Now, the real idea is a bit down, if you want to skip these other things.


The Olde Way: Weapons vs. Armor Types

Don’t be scared, this isn’t going to be as bad as it sounds (probably). Assuming you are using the regular old AC system, and if you don’t want to change damage values around that much, you can use this good (?) old stuff. Though this is hopefully less messy than the AD&D weapon vs. armor table… This is not by any means a new solution, but it might still be usable.

  • Slashing is +3 to hit against unarmored, +1 to hit against leather.
  • Piercing is +1 to hit against unarmored and mail, and +2 to hit against leather.
  • Chopping +1 against everything.
  • Crushing is  +1 to hit against leather and mail and +2 to hit against plate.


A Side Idea: Damage Die from Target Armor

This one is just a random thought I had… You could have a weapon’s damage dice based on what level of armor your target is wearing. It doesn’t seem to work out very nicely in a balanced table, though, so I’ll just leave this as an abandonded idea for now.


Using Damage Modifiers

This is the one I used in Disposable Heroes. It worked pretty well actually, but I’d like to run it through design again to make it better. This was used with armor as damage reduction, where you could rack up 4 armor points in full plate.

  • Slashing weapons dealt +1d4 damage, but counted enemy armor as double.
  • Piercing weapons dealt exploding¹ damage.
  • Chopping weapons dealt +1 damage.
  • Impact weapons ignored half the target’s armor.

(The large range of damage dice used, d4 through d12, had the peculiar effect of making properties more important for smaller weapons. That might need changing somehow.)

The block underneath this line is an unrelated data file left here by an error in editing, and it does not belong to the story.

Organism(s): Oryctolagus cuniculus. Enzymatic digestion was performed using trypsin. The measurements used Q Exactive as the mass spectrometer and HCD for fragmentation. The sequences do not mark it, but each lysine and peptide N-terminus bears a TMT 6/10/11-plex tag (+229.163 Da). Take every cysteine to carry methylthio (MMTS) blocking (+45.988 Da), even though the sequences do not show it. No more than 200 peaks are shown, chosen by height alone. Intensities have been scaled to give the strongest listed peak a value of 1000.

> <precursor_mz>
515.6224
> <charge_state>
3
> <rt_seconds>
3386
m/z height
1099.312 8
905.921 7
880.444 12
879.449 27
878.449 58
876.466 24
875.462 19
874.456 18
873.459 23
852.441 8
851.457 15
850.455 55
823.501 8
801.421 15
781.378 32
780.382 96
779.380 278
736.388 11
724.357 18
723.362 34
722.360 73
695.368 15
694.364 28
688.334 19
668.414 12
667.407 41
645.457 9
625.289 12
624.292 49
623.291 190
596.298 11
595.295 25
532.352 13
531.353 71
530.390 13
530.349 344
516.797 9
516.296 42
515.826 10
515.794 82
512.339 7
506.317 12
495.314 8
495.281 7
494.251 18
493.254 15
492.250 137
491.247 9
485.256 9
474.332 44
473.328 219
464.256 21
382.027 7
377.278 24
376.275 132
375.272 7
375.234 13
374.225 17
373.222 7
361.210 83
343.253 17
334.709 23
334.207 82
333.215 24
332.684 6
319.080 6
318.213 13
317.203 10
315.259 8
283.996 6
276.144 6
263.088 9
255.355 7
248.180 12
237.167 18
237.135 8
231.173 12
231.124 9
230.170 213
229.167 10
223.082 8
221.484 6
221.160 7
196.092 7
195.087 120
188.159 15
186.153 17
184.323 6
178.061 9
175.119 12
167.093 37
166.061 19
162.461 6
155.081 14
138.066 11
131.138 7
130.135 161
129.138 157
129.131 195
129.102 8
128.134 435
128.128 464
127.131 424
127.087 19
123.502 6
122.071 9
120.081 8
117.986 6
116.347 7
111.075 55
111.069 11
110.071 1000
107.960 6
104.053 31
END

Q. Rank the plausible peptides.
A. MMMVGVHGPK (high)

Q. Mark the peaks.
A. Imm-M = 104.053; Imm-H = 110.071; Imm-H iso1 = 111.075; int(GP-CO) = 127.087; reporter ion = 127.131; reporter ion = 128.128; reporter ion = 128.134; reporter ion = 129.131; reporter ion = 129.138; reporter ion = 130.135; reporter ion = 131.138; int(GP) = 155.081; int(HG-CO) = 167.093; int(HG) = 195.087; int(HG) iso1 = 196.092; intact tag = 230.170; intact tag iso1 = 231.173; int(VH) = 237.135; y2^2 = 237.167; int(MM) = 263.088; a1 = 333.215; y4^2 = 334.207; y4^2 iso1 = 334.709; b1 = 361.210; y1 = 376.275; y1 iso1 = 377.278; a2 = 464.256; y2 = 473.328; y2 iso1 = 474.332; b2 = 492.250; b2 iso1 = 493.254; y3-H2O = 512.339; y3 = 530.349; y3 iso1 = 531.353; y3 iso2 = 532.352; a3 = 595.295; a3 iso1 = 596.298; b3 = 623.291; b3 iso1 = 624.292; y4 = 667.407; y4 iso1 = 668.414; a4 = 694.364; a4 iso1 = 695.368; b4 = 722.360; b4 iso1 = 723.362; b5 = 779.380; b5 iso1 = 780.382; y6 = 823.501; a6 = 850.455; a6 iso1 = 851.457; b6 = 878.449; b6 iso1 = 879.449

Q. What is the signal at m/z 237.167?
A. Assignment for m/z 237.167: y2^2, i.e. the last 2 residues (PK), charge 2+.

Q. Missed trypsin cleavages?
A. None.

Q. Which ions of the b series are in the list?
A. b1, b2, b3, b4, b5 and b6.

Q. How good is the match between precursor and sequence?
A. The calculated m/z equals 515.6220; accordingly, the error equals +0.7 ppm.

It worked pretty well. I calculated all the weapons’ average damage over 0-4 AP to make sure they were decently balanced from the start.

The new (untested) version of this might get its own post. It got large and math-y… Basically I wanted to change how the damage types worked a bit, while keeping their general effect the same.

The thing the average damage calculation doesn’t do however, is accounting for other weapon properties, namely durability, reach, and versatility. But I wanted these weapon’s overall damage to be the same so you couldn’t find a best weapon in pure damage.



  • Slashing, piercing, chopping, crushing, are damage modifiers.
  • Reach allows you to fight in two ranks, and to strike first upon closing melee.
  • Balanced halves the amount of encumbrance the weapon takes up.
  • Brittle and durable affect how easily the weapon is broken.
  • Versatile allows you to swap between two damage types.
  • Throwable means the weapon can be thrown effectively.
  • Small means the weapon is easily carried and concealed.

A list

  • Sword: versatile (slashing or piercing), balanced, brittle
  • Dagger: piercing, small, throwable
  • Axe: chopping
  • Warhammer: crushing, durable
  • Pole-axe: versatile (crushing or piercing), durable
  • Spear: piercing, reach
  • Javelin: piercing, throwable

You get the idea… Though I’m not sure what to do with pickaxes? I get this feeling that they should do piercing and crushing damage at the same time, and that seems far too strong…

1. Exploding damage is when you can roll another damage die and add them together upon rolling the highest possible result.